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25 Ways to Talk So Children Will Listen

25 Ways to Talk So Children Will Listen
A major part of discipline is learning how to talk with children. The way you talk to your child teaches him how to talk to others. Here are some talking tips we have learned with our children: 1. Connect Before You Direct Before giving your child directions, squat to your child’s eye level and engage your child in eye-to-eye contact to get his attention. 2. Open your request with the child’s name, “Lauren, will you please…” 3. We use the one-sentence rule: Put the main directive in the opening sentence. 4. Use short sentences with one-syllable words. 5. If he can’t, it’s too long or too complicated. 6. You can reason with a two or three-year-old, especially to avoid power struggles. 7. Instead of “no running,” try: “Inside we walk, outside you may run.” 8. Instead of “Get down,” say “I want you to get down.” 9. “When you get your teeth brushed, then we’ll begin the story.” 10. Instead of hollering, “Turn off the TV, it’s time for dinner!” 11. 12. 13. 14. 15. 16. 17. 18. 19. 20. 21. 22.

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BEST-EVER Chewy Chocolate Chip Cookies Readers, whatever you're doing, stop. Right now. Make these cookies NOW. I promise you won't be sorry. Photos of children from around the world with their favorite toys [30 pictures] Over the course of 18 months of travel, photographer Gabriele Galimberti’s shot his series “Toy Stories,” which features images of children worldwide posing with their most prized playthings… Thailand Sweden Kenya A Case for Lifelong Kindergarten Flickr:wwworks Could it be that the best way to learn happens in kindergarten? It’s an intriguing proposition, one that’s being explored at M.I.T. by folks like Mitch Resnick, the creator of the famous computer programming site for beginners called Scratch. Resnick brought up the idea last week at the New York Times’ School for Tomorrow summit, and proclaimed that “schools should be on the edge of chaos,” a comment that lit up the Twitterverse. Resnick is one of three recipients, including Robert Beichner, a physics professor at North Carolina State University, and Julie Young, president of Florida Virtual School, of the McGraw Prize in Education.

Mini Marshmallow Shooters (or Pom Pom Poppers) A few months ago, when I was first introduced to Pinterest, I came across this idea from Real Simple. I thought it looked like something the kids would enjoy, but we just never got around to doing it over the summer. Then this week the kids had a day off school and it was the first day it didn't rain in what seems like ages! I gathered up some balloons, plastic cups, mini marshmallows and pom poms and we had a great time. These little contraptions are really easy and inexpensive to make, but boy, can they really launch a marshmallow! Here's how we made ours ( I made a few small changes from the original idea)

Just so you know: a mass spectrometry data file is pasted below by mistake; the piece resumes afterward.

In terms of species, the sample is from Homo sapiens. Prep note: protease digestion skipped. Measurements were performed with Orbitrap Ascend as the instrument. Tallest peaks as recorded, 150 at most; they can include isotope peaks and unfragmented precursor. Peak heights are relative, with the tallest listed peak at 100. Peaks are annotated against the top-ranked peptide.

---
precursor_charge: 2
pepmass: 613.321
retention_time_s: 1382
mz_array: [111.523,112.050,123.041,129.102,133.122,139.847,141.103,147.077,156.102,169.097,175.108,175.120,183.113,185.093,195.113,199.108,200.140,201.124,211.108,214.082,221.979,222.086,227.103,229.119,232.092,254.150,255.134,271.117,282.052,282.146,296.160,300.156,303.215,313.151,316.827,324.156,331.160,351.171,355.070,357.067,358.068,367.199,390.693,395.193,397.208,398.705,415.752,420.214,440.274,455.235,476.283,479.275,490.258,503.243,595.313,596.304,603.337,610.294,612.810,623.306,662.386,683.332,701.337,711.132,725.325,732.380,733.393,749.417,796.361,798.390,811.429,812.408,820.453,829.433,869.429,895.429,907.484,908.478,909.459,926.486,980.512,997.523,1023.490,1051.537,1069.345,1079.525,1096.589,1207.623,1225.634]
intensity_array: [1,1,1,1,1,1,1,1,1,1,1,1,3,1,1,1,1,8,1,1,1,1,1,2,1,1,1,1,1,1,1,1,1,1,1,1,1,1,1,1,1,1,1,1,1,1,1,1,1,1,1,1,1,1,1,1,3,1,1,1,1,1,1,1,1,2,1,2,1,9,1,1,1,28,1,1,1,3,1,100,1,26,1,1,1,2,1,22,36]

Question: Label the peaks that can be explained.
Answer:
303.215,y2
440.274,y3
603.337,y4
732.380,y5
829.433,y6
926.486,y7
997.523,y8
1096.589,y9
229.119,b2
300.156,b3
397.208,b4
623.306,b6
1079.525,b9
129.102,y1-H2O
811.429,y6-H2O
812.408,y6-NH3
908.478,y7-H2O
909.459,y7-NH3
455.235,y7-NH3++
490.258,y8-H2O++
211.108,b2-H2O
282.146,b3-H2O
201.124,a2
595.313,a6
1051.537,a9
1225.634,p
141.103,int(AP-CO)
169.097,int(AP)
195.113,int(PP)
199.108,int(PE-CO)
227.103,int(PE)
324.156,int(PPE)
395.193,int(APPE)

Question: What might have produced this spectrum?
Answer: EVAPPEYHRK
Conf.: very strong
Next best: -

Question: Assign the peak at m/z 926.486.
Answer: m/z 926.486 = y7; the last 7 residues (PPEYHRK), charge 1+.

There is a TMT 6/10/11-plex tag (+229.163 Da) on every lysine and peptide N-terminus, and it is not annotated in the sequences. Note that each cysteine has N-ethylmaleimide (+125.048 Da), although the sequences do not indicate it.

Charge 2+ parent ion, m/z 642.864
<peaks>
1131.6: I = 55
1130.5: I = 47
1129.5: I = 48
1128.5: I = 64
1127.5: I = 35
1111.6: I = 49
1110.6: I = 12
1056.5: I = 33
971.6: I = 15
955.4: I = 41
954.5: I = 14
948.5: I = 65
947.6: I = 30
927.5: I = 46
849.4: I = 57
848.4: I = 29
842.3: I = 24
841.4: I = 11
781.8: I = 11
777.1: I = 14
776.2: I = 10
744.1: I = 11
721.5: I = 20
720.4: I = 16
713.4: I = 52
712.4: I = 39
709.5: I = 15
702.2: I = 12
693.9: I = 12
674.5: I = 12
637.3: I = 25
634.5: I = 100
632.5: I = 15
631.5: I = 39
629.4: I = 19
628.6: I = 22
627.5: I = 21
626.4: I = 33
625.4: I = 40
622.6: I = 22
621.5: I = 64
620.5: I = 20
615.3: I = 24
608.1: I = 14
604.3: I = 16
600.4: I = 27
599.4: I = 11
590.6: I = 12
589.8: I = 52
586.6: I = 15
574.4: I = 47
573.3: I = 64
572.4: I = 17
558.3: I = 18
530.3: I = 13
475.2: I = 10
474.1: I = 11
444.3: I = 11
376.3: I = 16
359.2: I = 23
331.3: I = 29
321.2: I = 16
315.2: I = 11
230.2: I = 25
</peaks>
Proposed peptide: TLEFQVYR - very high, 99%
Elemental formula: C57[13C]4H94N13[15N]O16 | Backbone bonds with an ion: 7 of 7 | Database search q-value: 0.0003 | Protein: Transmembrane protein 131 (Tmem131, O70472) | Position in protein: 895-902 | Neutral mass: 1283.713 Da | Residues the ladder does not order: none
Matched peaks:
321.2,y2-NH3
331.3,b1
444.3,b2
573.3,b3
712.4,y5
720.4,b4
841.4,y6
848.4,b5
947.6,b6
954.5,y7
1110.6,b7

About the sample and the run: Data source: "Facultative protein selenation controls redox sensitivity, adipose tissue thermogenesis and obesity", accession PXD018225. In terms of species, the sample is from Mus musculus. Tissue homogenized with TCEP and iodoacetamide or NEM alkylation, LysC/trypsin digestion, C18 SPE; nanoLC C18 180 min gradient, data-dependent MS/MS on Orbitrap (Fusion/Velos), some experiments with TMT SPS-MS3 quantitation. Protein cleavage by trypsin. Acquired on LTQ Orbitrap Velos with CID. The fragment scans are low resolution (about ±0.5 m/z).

Colors With Meaning - Home Colors Meaning, House Color Symbolism, Meaning of Colors How often have you given deeper though to the colors that you are surrounded with, in your home or outside? Hardly ever, right! Many of you might even be unaware that the colors that we see around us have a bearing on our emotions, actions and response to people, things and ideas. Less is the New More: Making the Most of Small Spaces Good Design For Living in Small ApartmentsAs people migrate to smaller spaces, good design helps a lot. This is something they figured out in Europe long ago, that if you don't have a lot of horizontal room you can go vertical. Tumidei in Italy makes some of the nicest stuff, like this unit with lots of storage under the bed. This unit just raises the floor high enough for beds to slide under.

Painting with Seasoning and Spices. Sensory Creativity If you're a regular reader you'd know that we love to paint. The freedom, the creativity, the expression, the colours Learning By Design at newlearningonline Cope, Bill and Mary Kalantzis (eds). 2015. A Pedagogy of Multiliteracies: Learning By Design. Palgrave: London. | link Kaleidoscope Rice It’s about this time of year where I really start to hit a wall when it comes to entertaining a toddler in the house. When the temps dip below 20 degrees, we can’t stay outside in the snow for extended periods of time, so it’s up to me to come up with a whole host of projects that’ll engage him (and, well, engage me, too). I’ve committed to coming up with more new ways to engage my toddler in sensory play (activities that simulate toddlers’ senses including touch, smell, taste, sight, and hearing). This DIY kaleidoscope rice is the perfect project to engage kids in exploring colors with their hands. Even better, it’s simple, non-toxic, and costs next to nothing. My son loves the bright colors, and the play possibilities are infinite.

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